Ciphers, quantum mechanics, chocolate biscuits . put students in charge of their own club and it could lead anywhere
The latest meeting of my school's Sixth Form Mathematics Society has just finished and, as usual, I am clearing various bits of detritus from the carpet. Crumbs from those chocolate biscuits named after a well-known German mathematician and philosopher are strewn everywhere. And piles of paper are covered in some very serious maths indeed: convergent and divergent series; an explanation of the work of Hilbert and Cantor; the St Petersburg paradox and more. The students have been discussing infinity.
All teachers are aware of the pressure to get through a syllabus and still (miraculously) have enough time for revision and exam preparation. Yet we know that some of the very best lessons are the ones where discussion and exploration take an unexpected turn, or wander off into more esoteric territory beyond the syllabus. Student feedback in my school certainly supports this and teachers here try to broaden investigations as often as possible. Of course, there isn't enough time in the week to do everything - and this is where our maths societies come in.
The Junior Maths Society meets occasionally as an after-school activity, and the sorts of things they get up to will be familiar to teachers everywhere. Games, puzzles, code-breaking and origami are typical.
The Sixth Form Maths Society is a bit different. One of several academic societies in the school, it takes the form of semi-regular meetings (a few per term), which are chaired by a member of staff but run by students themselves, who each prepare and present short nuggets of information on a common theme. The presentations are informal but the themes - also chosen by students - can be very ambitious. Over the past three years the society has discussed subjects such as zero, quantum mechanics, encryption and prime numbers.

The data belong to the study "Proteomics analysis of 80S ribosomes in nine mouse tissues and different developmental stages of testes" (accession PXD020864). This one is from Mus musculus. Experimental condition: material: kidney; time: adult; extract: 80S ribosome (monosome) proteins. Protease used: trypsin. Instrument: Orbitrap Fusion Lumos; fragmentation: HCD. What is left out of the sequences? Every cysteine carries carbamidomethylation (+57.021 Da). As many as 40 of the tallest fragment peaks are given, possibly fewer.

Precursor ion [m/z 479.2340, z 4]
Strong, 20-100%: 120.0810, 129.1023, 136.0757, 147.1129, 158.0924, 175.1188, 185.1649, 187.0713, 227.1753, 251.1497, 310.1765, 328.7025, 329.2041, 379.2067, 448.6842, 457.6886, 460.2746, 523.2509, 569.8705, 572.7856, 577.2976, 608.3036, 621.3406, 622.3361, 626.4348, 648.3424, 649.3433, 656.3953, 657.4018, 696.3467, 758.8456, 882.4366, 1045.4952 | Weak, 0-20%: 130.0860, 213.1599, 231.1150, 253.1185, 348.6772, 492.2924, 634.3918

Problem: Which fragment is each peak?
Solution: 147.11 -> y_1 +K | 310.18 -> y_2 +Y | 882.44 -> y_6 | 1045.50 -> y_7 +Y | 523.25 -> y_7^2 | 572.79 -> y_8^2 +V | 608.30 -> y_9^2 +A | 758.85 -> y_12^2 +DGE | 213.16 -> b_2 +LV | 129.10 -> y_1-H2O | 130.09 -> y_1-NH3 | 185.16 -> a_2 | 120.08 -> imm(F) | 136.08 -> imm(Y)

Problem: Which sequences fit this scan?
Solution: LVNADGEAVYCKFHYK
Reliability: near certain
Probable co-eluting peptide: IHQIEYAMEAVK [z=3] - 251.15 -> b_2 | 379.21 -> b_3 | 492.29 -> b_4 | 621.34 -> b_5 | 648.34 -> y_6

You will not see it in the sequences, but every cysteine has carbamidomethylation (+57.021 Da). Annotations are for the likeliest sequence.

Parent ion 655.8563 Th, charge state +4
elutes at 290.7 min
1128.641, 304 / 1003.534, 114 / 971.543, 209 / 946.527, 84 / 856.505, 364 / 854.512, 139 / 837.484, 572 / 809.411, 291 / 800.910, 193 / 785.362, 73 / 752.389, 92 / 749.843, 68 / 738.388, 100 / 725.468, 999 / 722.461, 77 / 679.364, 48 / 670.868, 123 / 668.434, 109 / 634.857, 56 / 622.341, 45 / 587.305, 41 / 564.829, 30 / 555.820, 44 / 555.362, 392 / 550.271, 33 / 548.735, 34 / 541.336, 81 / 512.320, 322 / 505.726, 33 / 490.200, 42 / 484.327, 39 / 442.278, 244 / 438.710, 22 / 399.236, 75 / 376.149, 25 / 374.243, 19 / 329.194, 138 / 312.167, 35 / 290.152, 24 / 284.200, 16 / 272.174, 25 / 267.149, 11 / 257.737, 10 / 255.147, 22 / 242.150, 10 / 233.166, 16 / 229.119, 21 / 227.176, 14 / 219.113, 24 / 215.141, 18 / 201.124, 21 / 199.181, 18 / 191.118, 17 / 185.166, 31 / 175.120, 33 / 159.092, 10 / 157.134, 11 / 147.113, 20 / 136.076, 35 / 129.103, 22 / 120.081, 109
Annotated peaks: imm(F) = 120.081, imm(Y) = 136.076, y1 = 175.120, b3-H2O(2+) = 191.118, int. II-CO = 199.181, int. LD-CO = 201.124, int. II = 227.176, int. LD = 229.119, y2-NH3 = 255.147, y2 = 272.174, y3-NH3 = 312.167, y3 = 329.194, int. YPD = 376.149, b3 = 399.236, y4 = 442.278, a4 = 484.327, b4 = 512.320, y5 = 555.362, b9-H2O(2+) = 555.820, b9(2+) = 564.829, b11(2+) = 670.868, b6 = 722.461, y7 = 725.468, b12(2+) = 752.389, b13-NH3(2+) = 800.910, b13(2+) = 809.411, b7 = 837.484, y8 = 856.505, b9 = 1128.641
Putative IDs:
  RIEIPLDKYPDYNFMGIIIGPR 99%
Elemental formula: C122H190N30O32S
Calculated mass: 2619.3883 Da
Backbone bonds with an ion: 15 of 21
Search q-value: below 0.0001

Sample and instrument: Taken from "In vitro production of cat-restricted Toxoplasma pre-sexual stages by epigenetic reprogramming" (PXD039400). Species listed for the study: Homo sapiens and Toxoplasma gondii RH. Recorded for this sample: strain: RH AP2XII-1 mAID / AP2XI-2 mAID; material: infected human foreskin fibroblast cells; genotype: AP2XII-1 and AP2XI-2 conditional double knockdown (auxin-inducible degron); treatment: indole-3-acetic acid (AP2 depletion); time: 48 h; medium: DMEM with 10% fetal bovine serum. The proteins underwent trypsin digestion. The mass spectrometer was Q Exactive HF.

If this sounds a little academically elitist and relevant only for the most able students, consider the attendance: a gathering of 20 or more children is normal and this sometimes includes students who do not study maths at all. The fact that the students themselves have responsibility for preparing and leading the discussions is very important - no one in the room is expected to be an expert and everyone is listened to.
The society has done much to raise the profile of maths within a school that is widely known for its arts teaching. University applications for Stem (science, technology, engineering and maths) subjects are very strong and the number of our students who go on to study them at the very top institutions has increased over the past few years.
Every other year, we give our students the opportunity to purchase Sixth Form Maths Society hoodies (the latest features an Enigma cipher), so each cohort has their own sense of ownership and feels like part of the community. A Twitter feed disseminates news about the society, as well as interesting puzzles and mathematical information, to the rest of the school and anyone else who subscribes.
This is not engagement in maths by stealth, it is engagement in the subject purely for its own sake, and that is why it is so successful. Clearing up a few crumbs from the carpet is a small price to pay.
Michael Truss is head of academic enrichment and head of maths at Bedales School in Petersfield, England. The Bedales Sixth Form Maths Society can be found on Twitter at @BedalesMaths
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